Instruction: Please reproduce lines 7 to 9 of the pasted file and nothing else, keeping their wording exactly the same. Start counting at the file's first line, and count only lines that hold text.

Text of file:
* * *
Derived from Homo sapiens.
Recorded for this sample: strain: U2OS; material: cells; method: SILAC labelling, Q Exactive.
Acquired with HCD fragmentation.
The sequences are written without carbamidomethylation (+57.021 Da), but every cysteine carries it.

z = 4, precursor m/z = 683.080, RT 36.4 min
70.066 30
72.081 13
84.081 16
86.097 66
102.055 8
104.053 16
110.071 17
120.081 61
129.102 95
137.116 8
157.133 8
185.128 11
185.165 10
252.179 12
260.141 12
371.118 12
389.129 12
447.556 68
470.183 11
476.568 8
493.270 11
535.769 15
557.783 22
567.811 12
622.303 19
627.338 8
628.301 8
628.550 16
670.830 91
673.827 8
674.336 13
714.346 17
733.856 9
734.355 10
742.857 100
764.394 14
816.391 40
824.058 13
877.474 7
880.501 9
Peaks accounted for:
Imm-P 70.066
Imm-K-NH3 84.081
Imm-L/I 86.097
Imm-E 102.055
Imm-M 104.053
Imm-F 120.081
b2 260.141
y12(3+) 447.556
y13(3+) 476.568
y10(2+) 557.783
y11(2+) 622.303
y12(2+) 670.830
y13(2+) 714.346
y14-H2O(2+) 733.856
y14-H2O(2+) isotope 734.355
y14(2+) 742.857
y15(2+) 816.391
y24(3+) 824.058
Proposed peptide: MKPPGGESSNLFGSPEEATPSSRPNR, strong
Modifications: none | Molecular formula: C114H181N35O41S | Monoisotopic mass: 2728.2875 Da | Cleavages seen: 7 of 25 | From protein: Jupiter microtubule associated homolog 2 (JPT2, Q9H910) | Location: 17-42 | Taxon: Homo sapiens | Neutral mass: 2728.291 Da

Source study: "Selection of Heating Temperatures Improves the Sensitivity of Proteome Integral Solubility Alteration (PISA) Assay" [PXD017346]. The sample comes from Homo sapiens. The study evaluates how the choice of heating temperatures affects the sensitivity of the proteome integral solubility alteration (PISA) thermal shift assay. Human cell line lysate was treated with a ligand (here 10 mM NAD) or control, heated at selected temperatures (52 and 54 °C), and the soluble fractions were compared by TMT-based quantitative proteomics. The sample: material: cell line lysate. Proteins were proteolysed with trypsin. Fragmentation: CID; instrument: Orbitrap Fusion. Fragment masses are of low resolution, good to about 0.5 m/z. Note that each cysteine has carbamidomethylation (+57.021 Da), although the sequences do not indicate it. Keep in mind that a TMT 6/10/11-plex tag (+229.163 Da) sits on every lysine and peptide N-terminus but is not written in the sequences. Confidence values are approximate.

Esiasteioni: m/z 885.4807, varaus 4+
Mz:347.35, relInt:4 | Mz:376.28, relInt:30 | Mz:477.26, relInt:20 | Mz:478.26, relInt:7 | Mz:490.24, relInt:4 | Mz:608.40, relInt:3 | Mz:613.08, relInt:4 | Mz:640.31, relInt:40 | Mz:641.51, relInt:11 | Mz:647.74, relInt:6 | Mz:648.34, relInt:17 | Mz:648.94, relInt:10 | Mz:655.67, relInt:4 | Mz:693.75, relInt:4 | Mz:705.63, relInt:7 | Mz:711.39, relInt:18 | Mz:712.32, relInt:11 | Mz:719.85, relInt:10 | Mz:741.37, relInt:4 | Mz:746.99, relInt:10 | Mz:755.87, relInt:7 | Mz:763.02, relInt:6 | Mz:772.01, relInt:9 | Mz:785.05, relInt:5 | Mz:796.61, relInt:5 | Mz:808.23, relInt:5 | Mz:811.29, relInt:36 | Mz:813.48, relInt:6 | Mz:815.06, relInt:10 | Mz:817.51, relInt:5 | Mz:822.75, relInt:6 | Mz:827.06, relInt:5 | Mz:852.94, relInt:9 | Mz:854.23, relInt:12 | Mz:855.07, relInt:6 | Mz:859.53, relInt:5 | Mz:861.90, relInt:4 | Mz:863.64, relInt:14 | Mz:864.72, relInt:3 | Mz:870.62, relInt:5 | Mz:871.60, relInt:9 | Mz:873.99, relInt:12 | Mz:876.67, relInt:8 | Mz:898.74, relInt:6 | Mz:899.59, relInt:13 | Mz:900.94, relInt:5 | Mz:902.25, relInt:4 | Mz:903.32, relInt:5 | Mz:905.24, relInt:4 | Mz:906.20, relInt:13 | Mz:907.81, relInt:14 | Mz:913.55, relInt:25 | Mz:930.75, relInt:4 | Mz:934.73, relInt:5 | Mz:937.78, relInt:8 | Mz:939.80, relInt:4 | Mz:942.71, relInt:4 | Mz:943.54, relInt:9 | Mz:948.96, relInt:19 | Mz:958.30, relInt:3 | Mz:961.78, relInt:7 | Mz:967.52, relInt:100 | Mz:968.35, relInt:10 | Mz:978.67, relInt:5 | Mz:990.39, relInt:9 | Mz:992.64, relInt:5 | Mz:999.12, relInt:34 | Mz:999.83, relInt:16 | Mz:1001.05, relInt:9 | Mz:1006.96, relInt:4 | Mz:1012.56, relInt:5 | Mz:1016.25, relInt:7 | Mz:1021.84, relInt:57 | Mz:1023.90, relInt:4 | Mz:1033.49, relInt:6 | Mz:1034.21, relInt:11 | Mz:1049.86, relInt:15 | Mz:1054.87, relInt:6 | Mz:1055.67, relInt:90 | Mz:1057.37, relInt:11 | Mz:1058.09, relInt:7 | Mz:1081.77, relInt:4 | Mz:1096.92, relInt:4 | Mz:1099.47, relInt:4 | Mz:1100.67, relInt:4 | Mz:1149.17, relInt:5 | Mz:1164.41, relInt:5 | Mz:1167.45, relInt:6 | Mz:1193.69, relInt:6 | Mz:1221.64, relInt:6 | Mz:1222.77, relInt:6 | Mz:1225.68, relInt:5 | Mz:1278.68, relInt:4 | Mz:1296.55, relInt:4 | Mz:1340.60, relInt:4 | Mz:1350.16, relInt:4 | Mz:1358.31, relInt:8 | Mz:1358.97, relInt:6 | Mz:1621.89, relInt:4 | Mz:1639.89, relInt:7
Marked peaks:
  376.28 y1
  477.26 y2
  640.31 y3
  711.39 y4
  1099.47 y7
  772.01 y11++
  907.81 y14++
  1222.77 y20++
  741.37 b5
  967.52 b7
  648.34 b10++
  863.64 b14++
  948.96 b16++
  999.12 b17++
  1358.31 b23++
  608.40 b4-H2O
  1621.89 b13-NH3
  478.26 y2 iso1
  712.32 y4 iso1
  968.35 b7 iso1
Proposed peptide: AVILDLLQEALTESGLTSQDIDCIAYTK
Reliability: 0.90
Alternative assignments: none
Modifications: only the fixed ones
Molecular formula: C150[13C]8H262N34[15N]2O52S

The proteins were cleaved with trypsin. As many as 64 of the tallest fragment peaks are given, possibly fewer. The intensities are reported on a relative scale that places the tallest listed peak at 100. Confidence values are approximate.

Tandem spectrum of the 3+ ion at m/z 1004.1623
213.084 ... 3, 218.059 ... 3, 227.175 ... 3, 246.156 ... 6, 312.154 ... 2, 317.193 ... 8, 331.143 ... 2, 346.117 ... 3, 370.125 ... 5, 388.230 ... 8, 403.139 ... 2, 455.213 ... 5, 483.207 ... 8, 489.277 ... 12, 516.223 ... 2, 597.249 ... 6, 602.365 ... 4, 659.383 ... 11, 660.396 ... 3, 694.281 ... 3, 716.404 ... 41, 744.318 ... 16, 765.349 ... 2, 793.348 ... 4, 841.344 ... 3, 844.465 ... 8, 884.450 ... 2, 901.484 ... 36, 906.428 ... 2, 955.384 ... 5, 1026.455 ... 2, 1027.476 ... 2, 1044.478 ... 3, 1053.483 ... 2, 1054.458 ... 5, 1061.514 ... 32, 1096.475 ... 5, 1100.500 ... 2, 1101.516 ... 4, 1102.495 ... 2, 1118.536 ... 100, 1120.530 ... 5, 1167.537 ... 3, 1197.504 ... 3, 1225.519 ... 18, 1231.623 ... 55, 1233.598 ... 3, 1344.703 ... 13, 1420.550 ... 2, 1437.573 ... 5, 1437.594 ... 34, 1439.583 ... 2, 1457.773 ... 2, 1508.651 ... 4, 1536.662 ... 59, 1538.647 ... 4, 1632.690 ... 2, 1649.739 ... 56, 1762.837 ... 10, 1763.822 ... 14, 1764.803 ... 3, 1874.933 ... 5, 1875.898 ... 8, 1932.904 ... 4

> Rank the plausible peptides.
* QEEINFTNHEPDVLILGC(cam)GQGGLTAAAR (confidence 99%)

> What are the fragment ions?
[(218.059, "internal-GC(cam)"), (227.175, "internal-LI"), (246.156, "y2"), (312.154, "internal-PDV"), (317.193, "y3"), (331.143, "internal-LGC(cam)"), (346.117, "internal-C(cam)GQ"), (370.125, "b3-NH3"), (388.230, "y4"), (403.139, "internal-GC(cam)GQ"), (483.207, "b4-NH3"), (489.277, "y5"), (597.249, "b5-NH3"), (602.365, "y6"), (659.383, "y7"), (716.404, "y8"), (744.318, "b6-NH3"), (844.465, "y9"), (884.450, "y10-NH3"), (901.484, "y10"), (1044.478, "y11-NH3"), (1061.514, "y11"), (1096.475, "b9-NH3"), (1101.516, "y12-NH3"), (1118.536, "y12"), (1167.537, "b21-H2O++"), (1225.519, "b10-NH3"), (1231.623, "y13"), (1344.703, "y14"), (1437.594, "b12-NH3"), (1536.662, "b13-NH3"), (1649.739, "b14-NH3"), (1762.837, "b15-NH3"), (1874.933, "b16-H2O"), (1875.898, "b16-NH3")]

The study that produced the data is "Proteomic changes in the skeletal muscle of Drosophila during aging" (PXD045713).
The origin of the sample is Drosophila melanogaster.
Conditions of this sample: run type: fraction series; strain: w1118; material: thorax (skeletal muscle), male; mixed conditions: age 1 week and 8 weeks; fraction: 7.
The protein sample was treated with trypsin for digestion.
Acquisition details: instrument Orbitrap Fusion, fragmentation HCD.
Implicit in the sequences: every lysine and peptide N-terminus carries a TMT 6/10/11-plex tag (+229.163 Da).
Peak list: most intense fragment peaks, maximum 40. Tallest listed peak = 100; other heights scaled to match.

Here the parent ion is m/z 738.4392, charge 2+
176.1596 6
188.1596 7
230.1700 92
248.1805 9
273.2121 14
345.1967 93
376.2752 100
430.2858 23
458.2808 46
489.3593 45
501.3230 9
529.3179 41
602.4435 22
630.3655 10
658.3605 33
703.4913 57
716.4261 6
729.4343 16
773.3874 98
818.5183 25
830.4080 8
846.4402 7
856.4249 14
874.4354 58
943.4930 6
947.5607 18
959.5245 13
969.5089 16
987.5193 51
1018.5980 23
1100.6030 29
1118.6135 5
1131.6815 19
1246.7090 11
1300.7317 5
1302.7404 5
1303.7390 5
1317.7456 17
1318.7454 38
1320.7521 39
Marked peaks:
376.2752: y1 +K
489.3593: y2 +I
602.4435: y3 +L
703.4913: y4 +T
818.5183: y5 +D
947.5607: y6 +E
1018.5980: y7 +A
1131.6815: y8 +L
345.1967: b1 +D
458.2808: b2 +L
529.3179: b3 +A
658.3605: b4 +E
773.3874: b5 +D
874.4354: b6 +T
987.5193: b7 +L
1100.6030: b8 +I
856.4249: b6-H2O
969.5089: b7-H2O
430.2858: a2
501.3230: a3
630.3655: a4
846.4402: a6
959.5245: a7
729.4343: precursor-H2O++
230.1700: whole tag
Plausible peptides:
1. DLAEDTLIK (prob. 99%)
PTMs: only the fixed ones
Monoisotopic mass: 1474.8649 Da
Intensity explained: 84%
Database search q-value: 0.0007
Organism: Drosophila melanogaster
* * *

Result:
72.081 13
84.081 16
86.097 66